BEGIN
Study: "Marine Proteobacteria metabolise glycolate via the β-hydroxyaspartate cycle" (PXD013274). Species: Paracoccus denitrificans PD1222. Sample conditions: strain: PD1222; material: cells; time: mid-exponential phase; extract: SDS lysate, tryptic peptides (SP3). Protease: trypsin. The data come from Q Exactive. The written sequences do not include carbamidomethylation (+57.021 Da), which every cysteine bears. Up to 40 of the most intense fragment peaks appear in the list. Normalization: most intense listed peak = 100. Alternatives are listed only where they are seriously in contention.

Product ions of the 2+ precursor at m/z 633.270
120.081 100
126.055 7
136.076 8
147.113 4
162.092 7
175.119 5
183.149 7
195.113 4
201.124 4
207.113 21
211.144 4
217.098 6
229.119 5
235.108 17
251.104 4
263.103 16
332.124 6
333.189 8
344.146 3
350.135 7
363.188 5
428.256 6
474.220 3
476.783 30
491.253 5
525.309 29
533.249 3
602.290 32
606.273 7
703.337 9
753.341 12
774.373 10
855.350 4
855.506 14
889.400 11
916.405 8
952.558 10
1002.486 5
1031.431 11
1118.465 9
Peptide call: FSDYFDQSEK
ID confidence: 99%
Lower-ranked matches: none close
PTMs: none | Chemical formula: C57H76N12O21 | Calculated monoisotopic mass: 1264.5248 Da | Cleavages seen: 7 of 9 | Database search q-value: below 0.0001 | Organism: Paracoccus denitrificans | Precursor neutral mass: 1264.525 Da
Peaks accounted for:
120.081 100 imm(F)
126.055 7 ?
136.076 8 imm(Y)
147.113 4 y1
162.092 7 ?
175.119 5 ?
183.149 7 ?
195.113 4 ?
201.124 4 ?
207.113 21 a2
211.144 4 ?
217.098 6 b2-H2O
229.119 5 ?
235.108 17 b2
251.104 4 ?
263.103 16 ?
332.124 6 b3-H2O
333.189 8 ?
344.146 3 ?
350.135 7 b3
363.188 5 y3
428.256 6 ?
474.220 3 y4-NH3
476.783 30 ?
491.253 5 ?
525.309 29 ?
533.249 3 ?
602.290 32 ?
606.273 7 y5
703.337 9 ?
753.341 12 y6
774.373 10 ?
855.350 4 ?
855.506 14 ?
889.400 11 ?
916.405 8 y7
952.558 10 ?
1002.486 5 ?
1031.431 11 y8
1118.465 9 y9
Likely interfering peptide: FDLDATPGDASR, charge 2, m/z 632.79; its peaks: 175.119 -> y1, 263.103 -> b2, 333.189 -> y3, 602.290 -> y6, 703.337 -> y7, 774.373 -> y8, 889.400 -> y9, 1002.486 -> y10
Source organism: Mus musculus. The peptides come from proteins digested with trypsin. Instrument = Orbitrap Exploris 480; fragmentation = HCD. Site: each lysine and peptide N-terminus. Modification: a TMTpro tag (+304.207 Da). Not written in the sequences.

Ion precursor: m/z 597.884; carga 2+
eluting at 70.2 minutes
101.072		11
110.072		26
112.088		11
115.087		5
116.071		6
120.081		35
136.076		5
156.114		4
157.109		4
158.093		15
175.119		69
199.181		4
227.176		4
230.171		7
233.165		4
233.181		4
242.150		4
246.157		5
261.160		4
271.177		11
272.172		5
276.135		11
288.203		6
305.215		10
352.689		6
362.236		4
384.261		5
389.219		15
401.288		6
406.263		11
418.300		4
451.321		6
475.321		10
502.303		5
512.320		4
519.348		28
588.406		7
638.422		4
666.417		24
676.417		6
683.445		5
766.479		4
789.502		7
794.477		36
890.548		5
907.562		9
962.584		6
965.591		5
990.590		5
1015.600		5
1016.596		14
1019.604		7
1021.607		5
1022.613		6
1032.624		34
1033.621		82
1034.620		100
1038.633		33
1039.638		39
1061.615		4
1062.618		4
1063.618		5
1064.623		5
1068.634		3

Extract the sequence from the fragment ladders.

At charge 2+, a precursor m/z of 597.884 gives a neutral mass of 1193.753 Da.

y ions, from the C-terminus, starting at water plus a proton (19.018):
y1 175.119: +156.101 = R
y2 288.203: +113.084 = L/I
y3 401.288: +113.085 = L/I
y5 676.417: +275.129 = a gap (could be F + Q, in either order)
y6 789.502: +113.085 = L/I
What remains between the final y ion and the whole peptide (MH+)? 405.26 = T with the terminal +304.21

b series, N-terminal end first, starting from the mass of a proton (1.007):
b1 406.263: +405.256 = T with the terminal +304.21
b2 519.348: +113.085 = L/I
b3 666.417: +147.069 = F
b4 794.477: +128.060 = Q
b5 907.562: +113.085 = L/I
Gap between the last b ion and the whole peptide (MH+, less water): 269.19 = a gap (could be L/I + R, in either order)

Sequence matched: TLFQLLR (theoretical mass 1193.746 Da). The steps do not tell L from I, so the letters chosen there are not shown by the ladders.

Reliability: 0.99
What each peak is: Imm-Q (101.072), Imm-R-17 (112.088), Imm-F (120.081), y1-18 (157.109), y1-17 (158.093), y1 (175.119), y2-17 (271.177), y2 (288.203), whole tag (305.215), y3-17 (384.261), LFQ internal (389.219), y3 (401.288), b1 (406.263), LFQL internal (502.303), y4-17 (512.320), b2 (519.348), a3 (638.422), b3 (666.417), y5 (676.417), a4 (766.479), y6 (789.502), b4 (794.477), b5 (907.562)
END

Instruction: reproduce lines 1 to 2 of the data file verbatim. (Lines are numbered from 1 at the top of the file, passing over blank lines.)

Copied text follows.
Study: "Marine Proteobacteria metabolise glycolate via the β-hydroxyaspartate cycle" (PXD013274). Species: Paracoccus denitrificans PD1222. Sample conditions: strain: PD1222; material: cells; time: mid-exponential phase; extract: SDS lysate, tryptic peptides (SP3). Protease: trypsin. The data come from Q Exactive. The written sequences do not include carbamidomethylation (+57.021 Da), which every cysteine bears. Up to 40 of the most intense fragment peaks appear in the list. Normalization: most intense listed peak = 100. Alternatives are listed only where they are seriously in contention.

Product ions of the 2+ precursor at m/z 633.270